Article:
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Designing and delivering robust evaluations in complexity

Evaluations that support 'transitions'

  • Need to be undertaken with an eye on the system - rather than focusing only on the programme or policy.

  • Policies may need to support learning across the system rather than just delivering evidence to the client

  • Mixed methods are needed. Evidence and methodologies need to be tailored to evaluation questions and available methods need to selected in light of a deep understanding of programme attributes

  • There may be numerous outcomes and 'outcome pathways' to establish and traced, if causal processes are to be explained and evidenced so that learning about how to replicate effects can be generated.

  • Mapping and tracking trajectories of change will be helpful to ensure the right impacts are mesaured at the right time.

  • There may be many stakeholders who play a part in the change who need to be engaged, their values and stakes understood, and whose contribution to the transition  evaluated.

  • Data about inputs, activity, performance and outcomes may be needed from multiple stakeholders and the data access, data sharing and validation will require mapping and upfront agreement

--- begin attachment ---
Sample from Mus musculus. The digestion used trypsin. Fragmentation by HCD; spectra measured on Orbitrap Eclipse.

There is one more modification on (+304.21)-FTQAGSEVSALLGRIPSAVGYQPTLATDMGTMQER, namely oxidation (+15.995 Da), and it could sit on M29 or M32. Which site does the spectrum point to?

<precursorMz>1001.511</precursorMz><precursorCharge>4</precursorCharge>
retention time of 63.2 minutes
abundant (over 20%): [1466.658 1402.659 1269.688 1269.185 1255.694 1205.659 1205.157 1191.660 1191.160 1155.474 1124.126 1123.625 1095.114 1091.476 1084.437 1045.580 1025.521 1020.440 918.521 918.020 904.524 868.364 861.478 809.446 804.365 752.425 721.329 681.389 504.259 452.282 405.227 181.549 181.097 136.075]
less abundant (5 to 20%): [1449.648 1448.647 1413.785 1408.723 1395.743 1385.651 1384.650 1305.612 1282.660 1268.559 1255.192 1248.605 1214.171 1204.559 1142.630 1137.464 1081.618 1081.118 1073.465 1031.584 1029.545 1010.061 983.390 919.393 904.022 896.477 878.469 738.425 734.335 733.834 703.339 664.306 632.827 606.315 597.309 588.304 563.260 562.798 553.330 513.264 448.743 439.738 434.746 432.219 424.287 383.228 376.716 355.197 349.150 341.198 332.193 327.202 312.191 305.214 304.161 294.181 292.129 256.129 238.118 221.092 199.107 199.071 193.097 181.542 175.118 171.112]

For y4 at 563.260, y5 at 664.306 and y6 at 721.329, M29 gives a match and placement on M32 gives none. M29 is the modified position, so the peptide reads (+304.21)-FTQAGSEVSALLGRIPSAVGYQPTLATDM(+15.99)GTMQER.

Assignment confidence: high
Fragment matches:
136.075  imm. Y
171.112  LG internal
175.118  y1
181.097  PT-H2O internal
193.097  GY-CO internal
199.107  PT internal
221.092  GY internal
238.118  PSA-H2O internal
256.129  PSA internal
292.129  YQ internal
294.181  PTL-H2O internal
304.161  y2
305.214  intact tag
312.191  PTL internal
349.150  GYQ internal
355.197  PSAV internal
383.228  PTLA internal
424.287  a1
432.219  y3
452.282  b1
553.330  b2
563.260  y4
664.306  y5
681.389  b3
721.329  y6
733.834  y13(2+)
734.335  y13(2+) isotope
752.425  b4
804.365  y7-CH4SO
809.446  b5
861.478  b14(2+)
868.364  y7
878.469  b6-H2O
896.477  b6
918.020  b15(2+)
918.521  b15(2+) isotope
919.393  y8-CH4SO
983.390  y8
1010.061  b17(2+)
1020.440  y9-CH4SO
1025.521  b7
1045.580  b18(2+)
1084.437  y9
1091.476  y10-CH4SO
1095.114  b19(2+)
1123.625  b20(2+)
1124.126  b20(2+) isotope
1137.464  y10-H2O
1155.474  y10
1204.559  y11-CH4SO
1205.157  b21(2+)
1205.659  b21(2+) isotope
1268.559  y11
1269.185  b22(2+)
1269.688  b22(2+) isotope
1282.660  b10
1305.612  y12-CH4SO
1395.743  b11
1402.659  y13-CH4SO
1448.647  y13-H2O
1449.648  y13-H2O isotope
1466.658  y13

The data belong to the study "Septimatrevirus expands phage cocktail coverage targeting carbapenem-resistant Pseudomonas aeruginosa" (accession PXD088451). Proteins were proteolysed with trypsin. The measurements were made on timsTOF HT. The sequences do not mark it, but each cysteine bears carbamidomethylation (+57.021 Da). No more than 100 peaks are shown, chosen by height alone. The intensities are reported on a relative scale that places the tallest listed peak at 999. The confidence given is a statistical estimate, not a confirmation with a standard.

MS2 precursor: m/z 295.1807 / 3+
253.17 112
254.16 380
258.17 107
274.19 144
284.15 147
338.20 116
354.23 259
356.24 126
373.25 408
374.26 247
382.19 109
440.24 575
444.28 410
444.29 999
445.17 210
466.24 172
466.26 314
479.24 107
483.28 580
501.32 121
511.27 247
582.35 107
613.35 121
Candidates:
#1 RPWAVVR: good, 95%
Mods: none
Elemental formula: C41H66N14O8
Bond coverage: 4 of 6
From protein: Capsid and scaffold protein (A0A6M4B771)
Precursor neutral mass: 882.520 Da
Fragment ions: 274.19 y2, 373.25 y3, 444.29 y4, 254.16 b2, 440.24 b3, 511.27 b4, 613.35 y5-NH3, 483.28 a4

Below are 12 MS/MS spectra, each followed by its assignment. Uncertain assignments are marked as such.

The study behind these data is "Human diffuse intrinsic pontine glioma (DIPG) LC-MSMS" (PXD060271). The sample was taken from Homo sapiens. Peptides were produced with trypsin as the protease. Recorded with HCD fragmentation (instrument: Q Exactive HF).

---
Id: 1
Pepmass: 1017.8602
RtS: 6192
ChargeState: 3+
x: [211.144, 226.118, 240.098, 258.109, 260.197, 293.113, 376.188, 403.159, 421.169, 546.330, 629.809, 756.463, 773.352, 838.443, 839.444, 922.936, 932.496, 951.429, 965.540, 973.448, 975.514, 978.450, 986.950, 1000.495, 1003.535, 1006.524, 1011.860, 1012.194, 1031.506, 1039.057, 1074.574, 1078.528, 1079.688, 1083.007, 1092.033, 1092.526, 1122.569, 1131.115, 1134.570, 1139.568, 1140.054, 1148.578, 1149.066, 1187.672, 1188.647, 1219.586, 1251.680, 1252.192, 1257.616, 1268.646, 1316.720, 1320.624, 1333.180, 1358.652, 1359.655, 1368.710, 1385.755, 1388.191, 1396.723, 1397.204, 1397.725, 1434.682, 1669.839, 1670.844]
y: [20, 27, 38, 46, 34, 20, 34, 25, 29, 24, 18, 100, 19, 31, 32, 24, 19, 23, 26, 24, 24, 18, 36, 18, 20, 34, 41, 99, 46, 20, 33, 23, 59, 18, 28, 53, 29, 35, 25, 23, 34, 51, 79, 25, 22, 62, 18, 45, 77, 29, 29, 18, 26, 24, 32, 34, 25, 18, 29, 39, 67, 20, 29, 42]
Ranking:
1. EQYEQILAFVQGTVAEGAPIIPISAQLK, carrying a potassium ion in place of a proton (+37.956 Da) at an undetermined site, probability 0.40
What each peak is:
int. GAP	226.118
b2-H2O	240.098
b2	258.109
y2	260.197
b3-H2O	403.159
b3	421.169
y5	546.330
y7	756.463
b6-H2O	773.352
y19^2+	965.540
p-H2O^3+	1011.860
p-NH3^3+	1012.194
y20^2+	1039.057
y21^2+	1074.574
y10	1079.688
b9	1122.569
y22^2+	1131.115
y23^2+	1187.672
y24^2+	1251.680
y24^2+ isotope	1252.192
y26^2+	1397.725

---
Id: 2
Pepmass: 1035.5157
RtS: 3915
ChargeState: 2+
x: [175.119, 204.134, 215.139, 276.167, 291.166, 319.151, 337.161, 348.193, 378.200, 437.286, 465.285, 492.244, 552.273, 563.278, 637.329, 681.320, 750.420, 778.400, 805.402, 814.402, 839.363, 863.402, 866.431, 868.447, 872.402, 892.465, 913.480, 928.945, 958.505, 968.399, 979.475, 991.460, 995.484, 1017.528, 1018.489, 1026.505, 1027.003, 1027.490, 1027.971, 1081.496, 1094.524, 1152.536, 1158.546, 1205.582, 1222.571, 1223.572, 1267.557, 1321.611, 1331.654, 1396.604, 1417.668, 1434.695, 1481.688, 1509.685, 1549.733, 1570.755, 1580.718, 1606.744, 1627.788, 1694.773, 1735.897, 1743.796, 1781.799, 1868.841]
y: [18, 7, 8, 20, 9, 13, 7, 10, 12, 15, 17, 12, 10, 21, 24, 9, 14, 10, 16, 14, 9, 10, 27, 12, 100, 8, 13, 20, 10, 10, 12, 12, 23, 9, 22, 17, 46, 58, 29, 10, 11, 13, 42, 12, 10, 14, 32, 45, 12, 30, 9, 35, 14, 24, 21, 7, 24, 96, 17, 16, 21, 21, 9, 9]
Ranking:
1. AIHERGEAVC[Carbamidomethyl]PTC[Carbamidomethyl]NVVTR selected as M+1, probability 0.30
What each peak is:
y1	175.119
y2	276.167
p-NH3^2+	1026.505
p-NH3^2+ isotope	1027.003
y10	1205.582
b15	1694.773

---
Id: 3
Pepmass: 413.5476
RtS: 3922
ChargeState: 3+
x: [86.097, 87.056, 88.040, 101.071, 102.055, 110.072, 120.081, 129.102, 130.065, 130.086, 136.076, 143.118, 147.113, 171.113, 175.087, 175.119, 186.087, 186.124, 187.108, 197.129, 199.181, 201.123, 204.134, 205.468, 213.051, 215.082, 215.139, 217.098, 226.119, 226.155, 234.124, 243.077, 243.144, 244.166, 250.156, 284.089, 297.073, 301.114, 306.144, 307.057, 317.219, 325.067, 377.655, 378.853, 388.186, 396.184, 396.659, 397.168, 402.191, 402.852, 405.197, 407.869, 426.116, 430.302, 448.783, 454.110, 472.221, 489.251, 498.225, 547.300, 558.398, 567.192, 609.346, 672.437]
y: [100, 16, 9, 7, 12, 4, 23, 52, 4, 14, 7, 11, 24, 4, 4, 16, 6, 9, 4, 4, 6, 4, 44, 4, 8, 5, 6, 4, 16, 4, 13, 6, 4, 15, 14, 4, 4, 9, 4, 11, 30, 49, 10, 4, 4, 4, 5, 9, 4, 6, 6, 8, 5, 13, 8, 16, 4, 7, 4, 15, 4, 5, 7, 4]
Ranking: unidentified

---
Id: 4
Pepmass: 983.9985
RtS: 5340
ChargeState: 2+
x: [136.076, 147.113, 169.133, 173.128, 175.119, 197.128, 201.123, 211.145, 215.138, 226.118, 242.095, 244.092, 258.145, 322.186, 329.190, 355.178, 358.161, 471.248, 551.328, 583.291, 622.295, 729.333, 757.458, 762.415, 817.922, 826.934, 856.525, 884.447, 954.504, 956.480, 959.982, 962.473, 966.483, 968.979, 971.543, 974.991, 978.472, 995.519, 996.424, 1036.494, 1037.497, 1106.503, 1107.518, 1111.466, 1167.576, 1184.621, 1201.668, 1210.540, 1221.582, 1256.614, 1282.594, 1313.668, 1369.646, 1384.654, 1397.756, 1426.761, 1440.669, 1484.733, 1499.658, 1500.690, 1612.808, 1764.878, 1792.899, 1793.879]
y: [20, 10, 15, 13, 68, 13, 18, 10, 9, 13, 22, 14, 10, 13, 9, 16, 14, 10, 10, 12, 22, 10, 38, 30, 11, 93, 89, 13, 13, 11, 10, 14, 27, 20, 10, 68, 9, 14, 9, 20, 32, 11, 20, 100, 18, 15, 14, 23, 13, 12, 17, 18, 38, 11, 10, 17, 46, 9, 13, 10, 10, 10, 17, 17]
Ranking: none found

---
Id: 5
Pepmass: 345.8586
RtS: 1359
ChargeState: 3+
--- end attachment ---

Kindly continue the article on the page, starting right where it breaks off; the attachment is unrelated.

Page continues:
• The likelihood of emergence and change in what is being delivered / implemented needs to be understood and anticipation of change factored into evaluation design from the start.

  • A transdisciplinary approach might be needed within the evaluation team to enable mutual understanding and effective communication across different analytical or professional domains.

  • Frequent cycles of evaluation and reporting may be helpful in supporting ongoing learning and adapation across a network, as well as providing 'end of programme' findings.  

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